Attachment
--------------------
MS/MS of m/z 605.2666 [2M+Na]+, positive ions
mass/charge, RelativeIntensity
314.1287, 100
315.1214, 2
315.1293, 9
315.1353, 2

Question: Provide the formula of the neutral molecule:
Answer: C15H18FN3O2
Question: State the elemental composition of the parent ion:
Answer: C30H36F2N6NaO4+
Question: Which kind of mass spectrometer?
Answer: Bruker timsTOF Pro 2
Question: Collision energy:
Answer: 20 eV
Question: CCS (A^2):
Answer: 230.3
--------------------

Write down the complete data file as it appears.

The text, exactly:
MS/MS of m/z 605.2666 [2M+Na]+, positive ions
mass/charge, RelativeIntensity
314.1287, 100
315.1214, 2
315.1293, 9
315.1353, 2

Question: Provide the formula of the neutral molecule:
Answer: C15H18FN3O2
Question: State the elemental composition of the parent ion:
Answer: C30H36F2N6NaO4+
Question: Which kind of mass spectrometer?
Answer: Bruker timsTOF Pro 2
Question: Collision energy:
Answer: 20 eV
Question: CCS (A^2):
Answer: 230.3